You take your eyes off a stock for a few months, and of course, it powers higher. That’s definitely the case for FuelCell Energy (NYSE:FCEL) and FCEL stock.
I last wrote about the company in August. It was trading around $2.60. As I write this, it’s around $8.20, 215% higher over the past four months. At the time, I suggested that Bloom Energy (NYSE:BE) might be a safer bet. Bloom’s stock is up 99% over the same period.
I’m sorry if my opting for BE made you think twice about buying FCEL under $3.
However, if I had to do it all over again, I’d make the same call. That’s because as we head into 2021, Bloom Energy has a market capitalization of $4.3 billion, 65% higher than the provider of proprietary molten-carbonate fuel cell technology.
Heading into 2021, FCEL has gotten much closer in size to Bloom. That doesn’t necessarily make it the better buy. Here’s why.
Top and Bottom Lines
Bloom’s Energy Servers were deployed at approximately 700 locations in the U.S. and elsewhere. If you’re a fan of the New England Patriots, the NFL team has 2 megawatts of Bloom Energy Servers at Gillette Stadium in Foxborough, Massachusetts.
On Oct. 29, it announced Q3 2020 results. On the top line, its sales were $200.3 million, 10.7% less than a year earlier. On a sequential basis from Q2 2020, sales rose by 6.6%. On the bottom line, it lost $12 million, down considerably from $51.8 million a year earlier.
Based on adjusted earnings before interest, taxes, depreciation and amortization (EBITDA), its earnings in the third quarter were $27.7 million, 20.6% lower than a year earlier, driven primarily by an upgrade of its PPA II (power purchase agreement) in Q3 2019.
As for FuelCell, it had revenue of $18.7 million in Q3 2020, 17.6% lower than a year earlier. On the bottom line, it had a net loss of $15.3 million, 188.6% higher than in Q3 2019. On an adjusted EBITDA basis, it lost $5.6 million during the quarter compared to $3.2 million a year earlier.
FuelCell lost more than Bloom in the latest quarter on a GAAP basis from one-tenth of the revenue base.
Are we really talking about apples and oranges here?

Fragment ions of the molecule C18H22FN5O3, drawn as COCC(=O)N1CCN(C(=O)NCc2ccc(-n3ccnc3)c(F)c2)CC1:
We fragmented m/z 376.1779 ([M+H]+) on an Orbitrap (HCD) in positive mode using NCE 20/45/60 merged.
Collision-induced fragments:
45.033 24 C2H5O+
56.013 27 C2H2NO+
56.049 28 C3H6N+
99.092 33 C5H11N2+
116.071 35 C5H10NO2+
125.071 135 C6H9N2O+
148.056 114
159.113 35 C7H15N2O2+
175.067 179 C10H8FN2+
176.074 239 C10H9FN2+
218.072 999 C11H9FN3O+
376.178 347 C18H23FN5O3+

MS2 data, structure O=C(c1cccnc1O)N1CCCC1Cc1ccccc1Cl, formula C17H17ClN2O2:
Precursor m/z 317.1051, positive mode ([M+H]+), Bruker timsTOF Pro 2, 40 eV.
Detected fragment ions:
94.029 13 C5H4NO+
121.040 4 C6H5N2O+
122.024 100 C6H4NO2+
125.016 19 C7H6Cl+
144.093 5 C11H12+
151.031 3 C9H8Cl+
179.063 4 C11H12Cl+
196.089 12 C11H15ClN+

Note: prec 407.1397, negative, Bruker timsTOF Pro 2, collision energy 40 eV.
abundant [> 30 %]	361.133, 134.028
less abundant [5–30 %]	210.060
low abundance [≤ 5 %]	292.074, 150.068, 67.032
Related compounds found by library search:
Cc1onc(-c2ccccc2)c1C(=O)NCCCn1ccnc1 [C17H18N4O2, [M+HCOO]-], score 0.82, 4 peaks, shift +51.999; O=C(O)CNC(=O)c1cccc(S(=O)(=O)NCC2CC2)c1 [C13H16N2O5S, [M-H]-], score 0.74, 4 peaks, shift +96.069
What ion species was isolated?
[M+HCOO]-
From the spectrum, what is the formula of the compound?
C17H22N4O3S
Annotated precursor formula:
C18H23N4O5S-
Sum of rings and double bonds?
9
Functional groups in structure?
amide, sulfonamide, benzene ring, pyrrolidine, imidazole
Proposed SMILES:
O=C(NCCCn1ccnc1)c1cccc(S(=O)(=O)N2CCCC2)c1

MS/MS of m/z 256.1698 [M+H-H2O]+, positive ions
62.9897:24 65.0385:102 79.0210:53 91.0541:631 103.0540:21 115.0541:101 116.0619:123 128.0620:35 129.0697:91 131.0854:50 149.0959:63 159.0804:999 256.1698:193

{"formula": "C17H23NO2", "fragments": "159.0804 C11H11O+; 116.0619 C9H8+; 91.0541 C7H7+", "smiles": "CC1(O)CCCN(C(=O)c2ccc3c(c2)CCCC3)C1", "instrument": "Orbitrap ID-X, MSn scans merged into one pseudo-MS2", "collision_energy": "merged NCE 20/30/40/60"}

A Change in the Landscape
The Wall Street Journal published an article on Dec. 8 suggesting that cheaper forms of distributed power disrupted bloom Energy’s plan to disrupt the power grid. Its stock took an 18% hit on the news.
However, New Orleans-based investment bank Johnson Rice saw it as an opportunity, initiating coverage with an “accumulate” rating and a $32 target price. That’s 24% upside over the next 12 months. By comparison, the five analysts covering FCEL have a target price of $5, 39% lower than where it’s currently trading.
A recent article from Seeking Alpha contributor Tim Worstall confirms what WSJ’s article said about Bloom Energy severely underperforming over the past decade. And that does give me pause to continue recommending BE stock.
“SOFCs are not the same as computer chips but there are similarities. Moore’s Law doesn’t apply, but some much weaker version of it should. Again, this is not an exact comparison but an analogy,” Worstall wrote on Nov. 30.
“Gold plating of connectors inside computers has gone from perhaps 200 nm thick to 2 nm thick over the past 30 years. Something akin to this should have been happening to those SOFCs.”
At this point, the only thing I know to be certain is that both companies have terrible balance sheets and losses as far as you can throw them.
Through the end of July, FuelCell had a $1.15 billion accumulated deficit, while Bloom’s accumulated deficit was a staggering $3.08 billion as of the end of September. It’s no wonder that both companies have Altman Z-Scores suggesting either of them could go bankrupt within 24 months.
The Bottom Line on FCEL Stock
I’m a fan of renewable energy.
That’s why I believe that Plug Power (NASDAQ:PLUG), which recently signed a deal to get renewable energy from Brookfield for its first green hydrogen production facility, is a much better stock to buy than either FCEL or BE.
I wouldn’t buy them, but Bloom is the lesser of two evils if I had to pick one.
On the date of publication, Will Ashworth did not have (either directly or indirectly) any positions in the securities mentioned in this article.
Will Ashworth has written about investments full-time since 2008. Publications where he’s appeared include InvestorPlace, The Motley Fool Canada, Investopedia, Kiplinger, and several others in both the U.S. and Canada. He particularly enjoys creating model portfolios that stand the test of time. He lives in Halifax, Nova Scotia. At the time of this writing Will Ashworth did not hold a position in any of the aforementioned securities.